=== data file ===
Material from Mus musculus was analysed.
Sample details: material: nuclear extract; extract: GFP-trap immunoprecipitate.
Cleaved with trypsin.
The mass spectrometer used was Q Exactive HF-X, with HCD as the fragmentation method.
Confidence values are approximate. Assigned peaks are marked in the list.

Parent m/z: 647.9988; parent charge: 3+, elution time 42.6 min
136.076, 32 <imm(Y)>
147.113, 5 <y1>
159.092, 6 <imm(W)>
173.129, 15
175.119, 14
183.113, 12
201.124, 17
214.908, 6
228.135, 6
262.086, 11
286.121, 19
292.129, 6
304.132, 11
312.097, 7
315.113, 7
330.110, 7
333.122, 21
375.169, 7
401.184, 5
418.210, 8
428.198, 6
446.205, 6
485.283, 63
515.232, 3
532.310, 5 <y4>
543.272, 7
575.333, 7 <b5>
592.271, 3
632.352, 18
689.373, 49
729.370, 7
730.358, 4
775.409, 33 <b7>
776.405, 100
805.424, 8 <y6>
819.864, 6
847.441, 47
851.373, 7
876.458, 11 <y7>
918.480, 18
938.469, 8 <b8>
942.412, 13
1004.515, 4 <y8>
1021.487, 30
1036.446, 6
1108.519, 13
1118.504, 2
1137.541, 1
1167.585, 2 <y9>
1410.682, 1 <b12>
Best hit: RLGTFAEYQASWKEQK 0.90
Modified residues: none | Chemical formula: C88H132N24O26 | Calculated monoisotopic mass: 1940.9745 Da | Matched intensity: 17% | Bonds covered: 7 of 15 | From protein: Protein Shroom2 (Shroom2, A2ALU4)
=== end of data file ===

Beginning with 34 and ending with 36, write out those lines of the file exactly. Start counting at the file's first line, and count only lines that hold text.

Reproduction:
592.271, 3
632.352, 18
689.373, 49